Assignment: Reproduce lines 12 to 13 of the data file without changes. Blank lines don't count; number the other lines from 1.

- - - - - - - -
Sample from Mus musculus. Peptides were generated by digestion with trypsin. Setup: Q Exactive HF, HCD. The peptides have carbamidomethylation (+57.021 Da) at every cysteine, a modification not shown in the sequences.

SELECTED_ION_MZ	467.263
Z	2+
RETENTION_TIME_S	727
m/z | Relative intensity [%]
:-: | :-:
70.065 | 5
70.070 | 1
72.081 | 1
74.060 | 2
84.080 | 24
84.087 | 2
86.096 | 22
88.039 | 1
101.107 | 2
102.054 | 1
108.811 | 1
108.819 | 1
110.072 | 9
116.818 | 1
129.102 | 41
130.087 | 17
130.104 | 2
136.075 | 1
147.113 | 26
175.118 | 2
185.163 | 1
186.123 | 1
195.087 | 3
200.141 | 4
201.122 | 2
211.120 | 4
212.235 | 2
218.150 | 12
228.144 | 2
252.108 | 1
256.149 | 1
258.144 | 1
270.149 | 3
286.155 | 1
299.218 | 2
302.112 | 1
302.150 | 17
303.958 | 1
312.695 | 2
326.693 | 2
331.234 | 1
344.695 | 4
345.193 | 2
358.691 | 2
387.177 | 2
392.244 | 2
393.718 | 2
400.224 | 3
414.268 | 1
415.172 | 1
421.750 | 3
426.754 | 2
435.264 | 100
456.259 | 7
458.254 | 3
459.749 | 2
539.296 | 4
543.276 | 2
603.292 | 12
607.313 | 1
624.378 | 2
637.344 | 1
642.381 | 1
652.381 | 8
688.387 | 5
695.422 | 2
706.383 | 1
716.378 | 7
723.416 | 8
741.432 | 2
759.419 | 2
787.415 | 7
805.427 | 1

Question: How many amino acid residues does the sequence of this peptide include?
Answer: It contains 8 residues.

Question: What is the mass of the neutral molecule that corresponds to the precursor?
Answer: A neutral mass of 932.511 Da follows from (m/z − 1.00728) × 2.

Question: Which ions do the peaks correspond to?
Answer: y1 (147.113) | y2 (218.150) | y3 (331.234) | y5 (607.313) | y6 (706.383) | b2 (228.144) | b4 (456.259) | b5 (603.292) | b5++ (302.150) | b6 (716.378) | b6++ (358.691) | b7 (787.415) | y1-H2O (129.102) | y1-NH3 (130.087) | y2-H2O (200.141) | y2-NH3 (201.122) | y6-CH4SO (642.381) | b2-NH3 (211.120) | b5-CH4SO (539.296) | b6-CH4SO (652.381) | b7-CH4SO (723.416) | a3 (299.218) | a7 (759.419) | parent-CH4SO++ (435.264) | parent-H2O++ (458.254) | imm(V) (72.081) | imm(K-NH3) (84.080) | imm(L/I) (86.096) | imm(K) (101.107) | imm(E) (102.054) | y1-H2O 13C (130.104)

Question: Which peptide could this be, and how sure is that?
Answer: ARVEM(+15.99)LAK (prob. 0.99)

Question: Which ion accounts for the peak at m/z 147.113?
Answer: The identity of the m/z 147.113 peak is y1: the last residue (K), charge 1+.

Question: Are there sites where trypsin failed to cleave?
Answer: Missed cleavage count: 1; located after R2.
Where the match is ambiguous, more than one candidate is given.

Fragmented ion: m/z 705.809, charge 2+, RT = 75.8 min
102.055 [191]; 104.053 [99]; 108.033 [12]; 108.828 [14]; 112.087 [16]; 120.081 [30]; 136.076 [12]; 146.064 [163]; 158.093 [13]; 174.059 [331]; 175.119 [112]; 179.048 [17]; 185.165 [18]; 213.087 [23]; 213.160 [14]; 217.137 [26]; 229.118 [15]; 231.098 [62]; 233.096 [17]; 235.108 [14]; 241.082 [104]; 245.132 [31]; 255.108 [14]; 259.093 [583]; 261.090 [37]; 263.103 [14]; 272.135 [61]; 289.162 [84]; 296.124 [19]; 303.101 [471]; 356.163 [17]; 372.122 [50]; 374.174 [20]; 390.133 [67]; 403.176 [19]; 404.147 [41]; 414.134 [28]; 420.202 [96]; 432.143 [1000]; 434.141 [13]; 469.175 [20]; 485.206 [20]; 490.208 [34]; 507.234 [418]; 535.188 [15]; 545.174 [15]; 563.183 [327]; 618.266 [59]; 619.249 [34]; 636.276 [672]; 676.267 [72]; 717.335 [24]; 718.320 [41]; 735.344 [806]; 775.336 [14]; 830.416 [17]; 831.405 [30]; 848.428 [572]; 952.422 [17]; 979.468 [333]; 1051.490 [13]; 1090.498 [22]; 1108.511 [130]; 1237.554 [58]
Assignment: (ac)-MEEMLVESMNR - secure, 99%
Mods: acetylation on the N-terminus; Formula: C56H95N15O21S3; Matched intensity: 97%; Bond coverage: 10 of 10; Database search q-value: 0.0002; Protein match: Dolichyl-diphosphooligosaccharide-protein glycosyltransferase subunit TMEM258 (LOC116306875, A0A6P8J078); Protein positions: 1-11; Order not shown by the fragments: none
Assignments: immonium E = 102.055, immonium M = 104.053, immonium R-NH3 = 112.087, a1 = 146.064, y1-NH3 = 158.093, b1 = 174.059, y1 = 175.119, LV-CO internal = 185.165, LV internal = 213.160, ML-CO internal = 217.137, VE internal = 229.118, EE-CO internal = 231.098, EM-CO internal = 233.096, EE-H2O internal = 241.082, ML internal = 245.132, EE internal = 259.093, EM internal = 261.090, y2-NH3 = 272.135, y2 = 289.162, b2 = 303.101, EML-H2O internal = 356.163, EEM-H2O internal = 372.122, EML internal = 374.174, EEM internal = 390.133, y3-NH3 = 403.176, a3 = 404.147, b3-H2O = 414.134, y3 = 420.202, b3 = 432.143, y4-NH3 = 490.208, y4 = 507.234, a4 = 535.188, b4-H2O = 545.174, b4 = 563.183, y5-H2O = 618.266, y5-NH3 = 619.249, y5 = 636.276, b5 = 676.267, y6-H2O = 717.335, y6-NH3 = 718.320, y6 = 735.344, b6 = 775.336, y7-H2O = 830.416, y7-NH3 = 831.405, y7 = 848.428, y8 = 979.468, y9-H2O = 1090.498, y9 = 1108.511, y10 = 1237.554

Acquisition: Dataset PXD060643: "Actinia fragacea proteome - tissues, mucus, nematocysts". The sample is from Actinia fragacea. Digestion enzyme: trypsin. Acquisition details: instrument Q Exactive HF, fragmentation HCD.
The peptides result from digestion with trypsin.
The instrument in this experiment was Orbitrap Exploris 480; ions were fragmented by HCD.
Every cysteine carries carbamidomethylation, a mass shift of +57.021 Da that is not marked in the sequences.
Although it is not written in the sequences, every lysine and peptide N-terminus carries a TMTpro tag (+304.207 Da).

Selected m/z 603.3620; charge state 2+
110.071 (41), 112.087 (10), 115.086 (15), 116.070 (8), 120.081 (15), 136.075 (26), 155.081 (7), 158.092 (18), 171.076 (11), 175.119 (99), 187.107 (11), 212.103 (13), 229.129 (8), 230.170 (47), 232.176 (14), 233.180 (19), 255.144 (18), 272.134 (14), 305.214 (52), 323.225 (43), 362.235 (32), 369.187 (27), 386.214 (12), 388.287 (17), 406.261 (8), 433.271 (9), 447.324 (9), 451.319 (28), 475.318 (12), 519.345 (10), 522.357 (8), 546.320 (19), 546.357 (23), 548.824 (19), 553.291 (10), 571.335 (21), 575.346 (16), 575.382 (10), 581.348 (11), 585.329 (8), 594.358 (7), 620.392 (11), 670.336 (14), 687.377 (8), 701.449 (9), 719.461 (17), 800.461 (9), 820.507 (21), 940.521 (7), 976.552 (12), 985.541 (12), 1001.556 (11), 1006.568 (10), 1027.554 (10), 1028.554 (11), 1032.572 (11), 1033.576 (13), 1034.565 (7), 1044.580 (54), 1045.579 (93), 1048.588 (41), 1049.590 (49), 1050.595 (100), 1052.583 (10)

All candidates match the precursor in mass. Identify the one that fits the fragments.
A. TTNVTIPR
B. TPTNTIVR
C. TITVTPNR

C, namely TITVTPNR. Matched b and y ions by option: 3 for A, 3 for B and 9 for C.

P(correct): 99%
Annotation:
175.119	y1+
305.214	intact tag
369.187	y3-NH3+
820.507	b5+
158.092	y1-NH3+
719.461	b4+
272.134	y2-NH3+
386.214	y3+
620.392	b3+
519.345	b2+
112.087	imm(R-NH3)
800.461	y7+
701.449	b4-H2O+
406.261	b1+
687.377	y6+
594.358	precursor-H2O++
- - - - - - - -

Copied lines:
84.087 | 2
86.096 | 22